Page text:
303-778-1089info@adventuresinafrica.com

Migration 101

Many travelers to Africa are interested in seeing the Great Migration in East Africa. An ongoing, perpetual movement of wildebeest and zebra through the Serengeti ecosystem is a popular choice for safari, and we find that there are a lot of questions around this natural spectacle. We’ll address some of the more common inquiries here, but if you find we haven’t answered what you’d like to know, you can contact a Journey Specialist.

What exactly IS the Great Migration?

The Great Migration refers to the movement of approximately 1.5 million wildebeest, 250,000 zebra and various antelope species across the plains of East Africa. The migration travels through the Serengeti ecosystem of Serengeti National Park, the Masai Mara, Ngorongoro Conservation area, among other areas in Tanzania and Kenya. In an annual cycle, the animals cover over 1,700 miles on their endless journey. Their movement is largely driven by the availability of good grazing.

What are the most common misconceptions about the migration?

Common misconceptions include imagining it is one large herd of wildebeest/zebras that move all at the same time across the plains. They often split into groups, so there could be times when someone is seeing one huge group crossing the river up in northern Serengeti, while someone else could be watching herds down in western Serengeti, who are moving a bit slower and haven’t made their way up north yet. The distribution of the animals that are migrating is more widespread than is typically thought.

The image of millions of animals stampeding across the plains is another misconception. While it’s true that large groups of animals may stampede from time to time (especially during river crossings), it’s not a constant and it is not predictable.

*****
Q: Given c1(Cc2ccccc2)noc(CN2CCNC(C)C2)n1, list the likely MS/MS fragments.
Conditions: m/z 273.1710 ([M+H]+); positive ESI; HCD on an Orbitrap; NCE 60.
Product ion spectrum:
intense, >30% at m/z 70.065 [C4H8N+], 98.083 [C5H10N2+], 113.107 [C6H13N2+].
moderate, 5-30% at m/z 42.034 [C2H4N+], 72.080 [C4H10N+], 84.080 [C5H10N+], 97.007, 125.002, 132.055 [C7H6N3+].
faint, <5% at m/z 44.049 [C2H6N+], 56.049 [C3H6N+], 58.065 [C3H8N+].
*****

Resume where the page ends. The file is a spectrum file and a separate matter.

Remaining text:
Another misbelief about the Great Migration is that it is the world’s largest. That honor belongs to the straw-colored fruit bat migration that takes place in Zambia – another incredible spectacle of nature!

When can I see the migration?

The migration is happening all of the time, every day of the year. Its given location at any one time is somewhat confined to a pattern (though weather patterns can cause it to vary), making it important to work with an expert on planning your safari to ensure you have the best chance to see it during your visit.

Will I still see lots of wildlife if I visit parts of the Serengeti/Masai Mara outside of migration season?

Yes! While the migration is always moving, lots of game are resident to each area, especially predators. This means that they do not move with the migration; they stay within a certain territory.

What is the best time of year to experience the calving season?

To have the best chance of seeing a wildebeest calf being born (a truly magical experience), we recommend traveling to southern Serengeti in February. This time of year is incredible not only for the calving, but also for the predator activity around the births. Cheetah and hyena in particular are active hunters doing their best to take advantage of vulnerable newborns. Be sure to plan your calving season safari well in advance to be able to get into your preferred camp.